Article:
134. In other words the cost has virtually doubled and the timetable for delivery of the system has also virtually doubled.
  (Sir Hayden Phillips) Yes.

  135. That is not very good value for money, is it?
  (Sir Hayden Phillips) The value for money judgement has to be made when we see what the actual results are and what the final cost is over what period.

  136. According to these various newspaper reports, the answer you were not prepared to give Mr Williams, but if we were all readers of Computer Weekly we would know, is that Fujitsu is expected to receive more than half of the contract's value because it is now being paid to deliver the PCs and Microsoft Office support software anyway. So it is in line to get over half the money even if it does not actually deliver the core service you were looking for. Is that correct?
  (Sir Hayden Phillips) We are looking to see the extent to which they can deliver the core service. They have already rolled out 75% of the basic infrastructure service and they are servicing that, so we are bound to pay them for that particular provision.


  137. Why could you not have said that earlier to Mr Williams in answer to his questions? Apparently it has all been published anyway.
  (Sir Hayden Phillips) I thought I had explained this. As far as I know, we have made no announcement by the Department formally about the state of negotiations or our plans. This information is based on conversations which journalists have obviously had with people around the system. I am in some difficulty in commenting on stories of that nature.

Mr Osborne

  138. If I might suggest, this may be an issue which the National Audit Office should look at as the basis for a report in itself on Libra the computer system but my time is limited so I shall move on. One of the things you have said is that you are looking at a whole range of further sanctions which can be applied to people who do not pay up. What about the sanction of imprisonment? It says in this report, which I found a most staggering figure, that in 1994 22,469 people were imprisoned because of non-payment of court fines. In the year 2000 only 2,500 people were imprisoned, just 10%. Why has there been such a dramatic fall in the number of people imprisoned for non-payment?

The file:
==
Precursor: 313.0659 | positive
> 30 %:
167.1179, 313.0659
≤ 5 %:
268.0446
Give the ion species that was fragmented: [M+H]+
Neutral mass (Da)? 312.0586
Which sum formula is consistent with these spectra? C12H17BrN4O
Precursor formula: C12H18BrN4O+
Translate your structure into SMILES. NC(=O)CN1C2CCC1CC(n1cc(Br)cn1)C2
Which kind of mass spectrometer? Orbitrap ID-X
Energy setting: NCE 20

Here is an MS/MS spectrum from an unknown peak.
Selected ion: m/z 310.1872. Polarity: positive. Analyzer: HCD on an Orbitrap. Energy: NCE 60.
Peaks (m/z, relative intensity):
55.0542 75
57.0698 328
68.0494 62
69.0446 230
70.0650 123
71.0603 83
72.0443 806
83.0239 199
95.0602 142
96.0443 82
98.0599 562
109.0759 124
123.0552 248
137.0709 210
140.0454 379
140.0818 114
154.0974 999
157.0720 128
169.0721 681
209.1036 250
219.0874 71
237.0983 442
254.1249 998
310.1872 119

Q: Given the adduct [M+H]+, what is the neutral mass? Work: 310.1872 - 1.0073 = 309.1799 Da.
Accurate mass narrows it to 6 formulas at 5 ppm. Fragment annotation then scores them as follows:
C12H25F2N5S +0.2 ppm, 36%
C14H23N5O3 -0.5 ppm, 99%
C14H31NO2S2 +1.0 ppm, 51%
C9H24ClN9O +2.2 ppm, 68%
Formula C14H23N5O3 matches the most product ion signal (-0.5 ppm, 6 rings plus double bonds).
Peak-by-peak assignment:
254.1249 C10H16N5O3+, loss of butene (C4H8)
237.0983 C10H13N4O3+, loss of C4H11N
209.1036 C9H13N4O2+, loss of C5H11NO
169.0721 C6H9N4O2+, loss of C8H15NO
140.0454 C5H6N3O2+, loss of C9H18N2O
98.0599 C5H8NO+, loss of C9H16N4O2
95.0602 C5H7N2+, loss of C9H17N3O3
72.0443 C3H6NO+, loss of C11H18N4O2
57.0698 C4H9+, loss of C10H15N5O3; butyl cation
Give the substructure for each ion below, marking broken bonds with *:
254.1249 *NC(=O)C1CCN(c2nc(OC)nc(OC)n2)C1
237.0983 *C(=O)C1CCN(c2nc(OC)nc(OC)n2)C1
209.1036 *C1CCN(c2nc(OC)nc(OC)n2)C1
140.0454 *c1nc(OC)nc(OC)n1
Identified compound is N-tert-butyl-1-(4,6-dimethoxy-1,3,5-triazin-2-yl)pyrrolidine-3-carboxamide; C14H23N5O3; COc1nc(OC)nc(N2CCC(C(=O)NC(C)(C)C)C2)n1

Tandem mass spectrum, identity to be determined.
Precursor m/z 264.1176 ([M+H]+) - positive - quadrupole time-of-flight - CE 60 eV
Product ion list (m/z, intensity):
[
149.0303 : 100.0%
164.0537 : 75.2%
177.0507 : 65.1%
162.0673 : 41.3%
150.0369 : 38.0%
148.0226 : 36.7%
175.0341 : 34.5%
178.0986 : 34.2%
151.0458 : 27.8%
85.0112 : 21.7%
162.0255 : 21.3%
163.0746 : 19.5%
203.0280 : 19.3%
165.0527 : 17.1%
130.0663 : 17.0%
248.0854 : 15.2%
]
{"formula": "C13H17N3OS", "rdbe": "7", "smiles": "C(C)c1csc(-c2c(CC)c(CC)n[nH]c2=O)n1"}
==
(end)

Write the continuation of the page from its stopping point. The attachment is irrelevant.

(Sir Hayden Phillips) Two basic reasons for that. The first is a general concern to try not to send to prison unnecessarily those people whom it would not in itself be the right sanction for given the size of the prison population. The most important cause of that was reported in the NAO Report and was a judgement in 1995 which laid down the conditions by which magistrates should decide whether or not someone should go to prison. The court has to be satisfied that a person's refusal to pay is wilful and the court has considered and tried all other means of enforcing payment and that they consider them to be inappropriate or unsuccessful. The defendant has to be examined in detail by the court on every single aspect and the warrant for committal to prison has to specify the reasons why no other course of action is right. Basically that is the historical position as I understand it.[11]

  139. Did you never make an attempt either with the previous Government or the current Government to introduce legislation which would get round that judgement which has obviously led to an absolutely catastrophic fall in the number of people imprisoned.
  (Sir Hayden Phillips) Not so far as I know. I have no record that either the previous Government or this Government concluded that the court's decision, the criteria, should be changed by legislation. This is something which Ministers in this Government or the previous Government could have looked at. It is only right to say that the pressure on the prison population is such that it would be very difficult to contemplate trying to reverse this in a major way because you would end up with either lots of short-term prisoners in jail, precisely the people for whom it is not the right punishment, and the over-crowding is such that it is a very difficult thing to contemplate.

10   Ev 28 and 33-34 Back

11   Note by witness: The court has to be satisfied that the default is due the defaulters wilful refusal or culpable neglect and the court has considered or tried all the other means of enforcing payment of the sum and it appears to the court that they are inappropriate or unsuccessful Back